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Posts tagged ‘communication’

How do you do that online thing?

This question is a tough one. (A little secret… I don’t have the answers to most of the questions I ask.) Here’s some context: In one of the classes I teach, my students make a website as their semester’s project. We discuss all sorts of things about online content, layout, purpose, accessibility, and then there’s the question about how this can all be used. In the past there were all sorts of terms that have gone in and out of fashion having to do with digital literacy or being tech savvy, and whatever buzzword there is, the important thing is that tech is a useful tool for many people in many professions.

My students are primarily musicians: performers & teachers. I’d like to think they will be future leaders in education. Part of what allows people to be successful in an ever-changing tech-infused profession, is at least dipping your toe into the river, even if there’s a lot of water flowing faster than you’d like to swim in. That’s sometimes how I feel about tech. I know a bit, and I can figure stuff out, but I am not a professional sound engineer, nor am I a professional web-designer, but I can record my cello and make a website. What then?

I know that connection is important. For me it’s a quest. A passion even. Connection through learning is just about as good as it gets – to know that someone else ‘got it’ and you might have helped give or point them to some important piece, or perspective, at the right time.

But how to connect with the wider community across the globe? Those waters are fast and I don’t like getting my face wet. I decided to phone a friend. I did literally phone a friend, and I also asked online. I got four very useful replies, and this wonderful 10 minute segment from my friend and colleague Jonathan.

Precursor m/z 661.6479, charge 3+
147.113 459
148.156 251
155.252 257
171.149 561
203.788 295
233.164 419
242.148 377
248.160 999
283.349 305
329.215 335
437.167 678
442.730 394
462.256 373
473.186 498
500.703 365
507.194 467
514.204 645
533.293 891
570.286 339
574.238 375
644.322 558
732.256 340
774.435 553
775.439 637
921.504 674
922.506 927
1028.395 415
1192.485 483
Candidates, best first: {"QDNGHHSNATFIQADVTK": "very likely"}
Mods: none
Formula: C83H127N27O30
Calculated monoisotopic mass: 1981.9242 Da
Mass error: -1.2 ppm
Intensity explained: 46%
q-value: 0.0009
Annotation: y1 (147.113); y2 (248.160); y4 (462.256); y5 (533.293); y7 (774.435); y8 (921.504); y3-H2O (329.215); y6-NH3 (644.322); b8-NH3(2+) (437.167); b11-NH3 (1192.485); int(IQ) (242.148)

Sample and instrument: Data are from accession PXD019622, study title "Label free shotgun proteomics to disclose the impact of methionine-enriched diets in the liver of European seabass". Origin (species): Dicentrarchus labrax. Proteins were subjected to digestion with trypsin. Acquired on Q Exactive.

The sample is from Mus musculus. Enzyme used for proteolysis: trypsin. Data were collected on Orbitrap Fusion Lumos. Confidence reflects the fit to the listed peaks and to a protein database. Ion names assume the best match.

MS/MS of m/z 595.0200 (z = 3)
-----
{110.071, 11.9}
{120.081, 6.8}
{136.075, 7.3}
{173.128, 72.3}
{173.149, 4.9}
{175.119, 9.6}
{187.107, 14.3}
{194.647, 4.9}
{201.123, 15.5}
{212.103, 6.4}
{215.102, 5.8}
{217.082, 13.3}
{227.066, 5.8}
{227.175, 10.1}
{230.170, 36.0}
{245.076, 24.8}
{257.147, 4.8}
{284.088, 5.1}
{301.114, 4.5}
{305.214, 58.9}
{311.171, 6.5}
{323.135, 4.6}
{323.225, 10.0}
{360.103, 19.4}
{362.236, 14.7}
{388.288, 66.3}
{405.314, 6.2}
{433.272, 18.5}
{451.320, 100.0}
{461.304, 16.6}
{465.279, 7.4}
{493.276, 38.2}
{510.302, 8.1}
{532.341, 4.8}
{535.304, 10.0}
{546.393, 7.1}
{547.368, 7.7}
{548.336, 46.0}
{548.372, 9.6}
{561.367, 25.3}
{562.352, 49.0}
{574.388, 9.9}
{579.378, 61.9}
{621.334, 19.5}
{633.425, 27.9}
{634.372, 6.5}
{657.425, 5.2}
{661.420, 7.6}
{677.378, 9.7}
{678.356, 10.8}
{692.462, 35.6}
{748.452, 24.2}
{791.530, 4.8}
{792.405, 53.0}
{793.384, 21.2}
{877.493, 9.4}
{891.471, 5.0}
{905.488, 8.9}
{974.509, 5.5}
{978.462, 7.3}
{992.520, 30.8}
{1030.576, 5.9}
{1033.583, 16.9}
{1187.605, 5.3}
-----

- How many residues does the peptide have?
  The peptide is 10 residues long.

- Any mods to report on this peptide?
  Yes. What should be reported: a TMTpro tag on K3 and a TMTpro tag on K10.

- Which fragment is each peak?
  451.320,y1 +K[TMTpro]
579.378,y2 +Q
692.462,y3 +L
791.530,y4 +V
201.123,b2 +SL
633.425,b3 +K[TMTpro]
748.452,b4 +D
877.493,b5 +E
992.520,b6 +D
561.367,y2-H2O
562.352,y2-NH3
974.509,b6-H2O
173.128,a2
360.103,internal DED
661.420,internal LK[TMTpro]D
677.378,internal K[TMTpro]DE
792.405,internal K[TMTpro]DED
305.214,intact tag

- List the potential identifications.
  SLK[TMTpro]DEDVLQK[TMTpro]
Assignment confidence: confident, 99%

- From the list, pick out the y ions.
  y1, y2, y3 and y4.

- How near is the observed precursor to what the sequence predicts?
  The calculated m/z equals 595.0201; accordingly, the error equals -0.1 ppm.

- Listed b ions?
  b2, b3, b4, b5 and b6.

“Everyone has a story, you just have to enable them to speak.” – Jonathan Worth

 

The online replies to my question:

I asked, ‘How do you leverage your writing and your professional profile with your networks online?’ and these replies came from around the world. (leverage was not a very good word choice, I would like to have said ‘share’) Each response adds useful insight and a valuable perspective. I am grateful to each for taking the time to write and reply.

  • From Marc Jones, an English teacher in Tokyo: “I don’t think there’s much actual intentional leverage on my part. I know I do get offered chances to do things by being enthusiastic and, if not knowledgeable, curious enough to get answers.”

 

 

  • “It’s something I rarely ever think about. I write for myself, for a way to understand, to articulate ideas, to explore new thing, to curate what I am doing (my blog, I have come to realize, is my best curation space). That said, sometimes my writing has led to offers to present/keynote conferences, and to be invited into projects/networks. Maybe for your students, consider it as a choice: is this my professional identity? or is this my writing identity?” – Kevin Hodgson, an incredibly creative 6th Grade Teacher, USA

 

  • ‘My networks are for sharing. That’s their full purpose. If people have questions, need advice, want to listen, whatever.. True, some good things have come to me from networks, but not as a result of me planning to use them for that purpose. It’s a Taoist approach – don’t seek power, wealth, fame, etc. – I never want to ask for any of these. … [and] networks are for sharing.’ – Stephen Downes, an educational pioneer, Canada

 

I had planned to link to this post by Alan Levine, ‘On Sharing, Teaching: Network Amplifying / Blog Signal‘, because of how relevant it is, but I hadn’t realised he told a story about Stephen amplifying one of his (Alan’s) posts until I re-read it. (I do highly recommend reading that post.) Funny how things connect sometimes.

I’d love to hear your thoughts. And let’s take Jonathan up on his offer. Listen, watch, and comment – here, on Twitter, Mastodon, or wherever you do your online thing.

Meeting people: On all sorts of levels